Your lady will not appreciate being told how tiny and wimpy the .22 is which she is just learning to fire. She does not like hearing how big and awesome your “real” gun is, or how you can’t wait for her to graduate to something better (bigger). One sure way to drive off a new shooter is to hand them Grandpa’s old single barrel 12 gauge and watch as the recoil scares (and possibly injures) them. Of course, this gives you bragging rights about how easily you can shoot “old boomer”. Fear of firearms comes in many forms, and recoil is only one. Let’s encourage, praise success, and show patience. We need more shooters and hunters to stand with us against the constant assault on our 2nd Amendment rights.
Number 5: Teach in a calm voice, leave the Rambo attitude (and weapons) behind.
This ties in with #4 above, with perhaps less political component. Still, there is no need to bring along a lot of big guns to impress her. Simply working with a .22 will give her a feeling of power and confidence. Going on and on about how your favorite 227 SuperBoomer can shoot straight as a string out to 400 yards will only kill her drive to improve. Never yell at her or get impatient. If you cannot control yourself, get her signed up with a class which contains other women and let her learn in a non- pressurized environment.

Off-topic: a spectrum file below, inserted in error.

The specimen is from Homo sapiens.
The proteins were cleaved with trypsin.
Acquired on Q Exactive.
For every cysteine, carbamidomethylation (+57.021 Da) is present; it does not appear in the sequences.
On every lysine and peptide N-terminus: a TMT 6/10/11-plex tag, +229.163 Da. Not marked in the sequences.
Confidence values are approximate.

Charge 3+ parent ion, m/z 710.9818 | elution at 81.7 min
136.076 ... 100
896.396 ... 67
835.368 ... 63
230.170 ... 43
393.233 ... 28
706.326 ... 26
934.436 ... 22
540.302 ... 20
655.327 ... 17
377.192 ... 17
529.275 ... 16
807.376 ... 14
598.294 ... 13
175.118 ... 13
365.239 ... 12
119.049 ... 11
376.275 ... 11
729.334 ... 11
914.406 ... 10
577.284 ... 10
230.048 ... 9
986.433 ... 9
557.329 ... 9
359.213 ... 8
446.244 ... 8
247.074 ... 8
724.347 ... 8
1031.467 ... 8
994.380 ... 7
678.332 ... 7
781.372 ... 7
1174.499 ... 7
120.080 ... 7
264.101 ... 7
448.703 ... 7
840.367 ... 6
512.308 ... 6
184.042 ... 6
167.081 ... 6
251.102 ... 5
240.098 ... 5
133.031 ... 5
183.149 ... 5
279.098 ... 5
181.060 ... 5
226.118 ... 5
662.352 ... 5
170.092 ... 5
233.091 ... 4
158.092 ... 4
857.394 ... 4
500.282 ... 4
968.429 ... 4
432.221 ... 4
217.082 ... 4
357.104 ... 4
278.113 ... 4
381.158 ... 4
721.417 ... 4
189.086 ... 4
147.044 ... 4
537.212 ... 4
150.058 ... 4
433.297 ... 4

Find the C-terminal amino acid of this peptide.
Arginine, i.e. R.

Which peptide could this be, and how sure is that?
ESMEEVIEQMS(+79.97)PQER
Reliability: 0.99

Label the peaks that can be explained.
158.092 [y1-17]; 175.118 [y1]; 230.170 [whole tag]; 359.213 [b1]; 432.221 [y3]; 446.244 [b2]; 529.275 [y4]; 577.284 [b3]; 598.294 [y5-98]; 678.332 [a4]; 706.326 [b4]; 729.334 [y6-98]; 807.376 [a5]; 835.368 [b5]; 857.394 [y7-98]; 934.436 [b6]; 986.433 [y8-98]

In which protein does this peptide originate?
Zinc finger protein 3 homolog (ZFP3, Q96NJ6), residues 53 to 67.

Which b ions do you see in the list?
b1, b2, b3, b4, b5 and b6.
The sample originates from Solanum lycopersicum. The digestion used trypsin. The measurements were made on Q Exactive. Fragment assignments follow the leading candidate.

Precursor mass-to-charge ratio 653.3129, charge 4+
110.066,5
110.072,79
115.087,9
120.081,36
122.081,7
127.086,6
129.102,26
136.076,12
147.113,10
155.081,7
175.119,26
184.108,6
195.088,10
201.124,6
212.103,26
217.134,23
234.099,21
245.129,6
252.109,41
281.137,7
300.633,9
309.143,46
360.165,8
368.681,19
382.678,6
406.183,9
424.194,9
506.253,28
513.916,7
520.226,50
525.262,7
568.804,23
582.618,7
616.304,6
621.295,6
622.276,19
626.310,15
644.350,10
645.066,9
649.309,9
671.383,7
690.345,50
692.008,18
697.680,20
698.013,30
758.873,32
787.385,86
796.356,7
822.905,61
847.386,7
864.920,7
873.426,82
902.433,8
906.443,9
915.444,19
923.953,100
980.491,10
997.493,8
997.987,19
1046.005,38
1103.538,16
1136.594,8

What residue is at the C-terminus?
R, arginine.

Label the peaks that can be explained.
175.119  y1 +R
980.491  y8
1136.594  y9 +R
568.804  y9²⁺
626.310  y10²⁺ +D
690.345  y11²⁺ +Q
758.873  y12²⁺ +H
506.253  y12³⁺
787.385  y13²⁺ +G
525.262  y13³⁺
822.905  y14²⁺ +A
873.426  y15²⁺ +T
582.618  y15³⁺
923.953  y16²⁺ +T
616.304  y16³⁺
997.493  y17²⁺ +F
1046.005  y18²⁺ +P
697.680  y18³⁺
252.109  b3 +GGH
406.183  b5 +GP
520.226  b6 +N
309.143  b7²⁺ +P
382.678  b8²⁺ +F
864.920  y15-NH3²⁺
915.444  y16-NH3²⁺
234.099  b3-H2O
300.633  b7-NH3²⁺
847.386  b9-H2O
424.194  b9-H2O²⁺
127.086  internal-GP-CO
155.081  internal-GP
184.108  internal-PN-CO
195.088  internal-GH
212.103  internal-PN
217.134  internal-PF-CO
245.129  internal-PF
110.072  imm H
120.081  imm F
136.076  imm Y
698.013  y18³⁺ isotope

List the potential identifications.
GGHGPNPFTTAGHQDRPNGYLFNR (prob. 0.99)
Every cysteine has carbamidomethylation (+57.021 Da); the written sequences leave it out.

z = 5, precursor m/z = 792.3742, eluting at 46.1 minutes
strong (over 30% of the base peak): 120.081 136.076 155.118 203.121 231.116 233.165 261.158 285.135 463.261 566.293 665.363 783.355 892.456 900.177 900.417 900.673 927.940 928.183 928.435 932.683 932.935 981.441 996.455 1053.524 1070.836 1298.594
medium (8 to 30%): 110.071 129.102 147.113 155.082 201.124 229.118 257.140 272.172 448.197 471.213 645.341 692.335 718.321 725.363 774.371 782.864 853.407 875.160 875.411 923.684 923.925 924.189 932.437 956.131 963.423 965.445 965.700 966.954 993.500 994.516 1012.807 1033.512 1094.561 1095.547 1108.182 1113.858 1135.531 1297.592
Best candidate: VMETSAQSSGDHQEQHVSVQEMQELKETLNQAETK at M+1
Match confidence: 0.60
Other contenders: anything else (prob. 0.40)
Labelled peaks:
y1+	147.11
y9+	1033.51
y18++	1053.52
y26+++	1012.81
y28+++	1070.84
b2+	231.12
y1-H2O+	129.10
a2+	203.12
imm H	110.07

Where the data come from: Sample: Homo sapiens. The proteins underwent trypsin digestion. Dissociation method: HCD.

Number 6: Let her select a weapon based on fit and function, not your preferences.
You will have much better results if you can take her to a well stocked gun store and let her handle as many different models as possible. Watch for dominant eye differences as relates to her dominant hand. If she shoulders a rifle on the right and then tries to align the sights with her left eye, you have a situation to deal with. Have her take a simple test to determine her dominant eye. Once you know her dominant eye, she has a choice; train her body to match her eye, or get a firearm that matches her dominant eye. This is of less consequence when speaking about shotguns and handguns than with rifles, as her best shooting is probably done with both eyes open in the former instances.
Number 7: Never turn a teaching opportunity into a competition- see #4.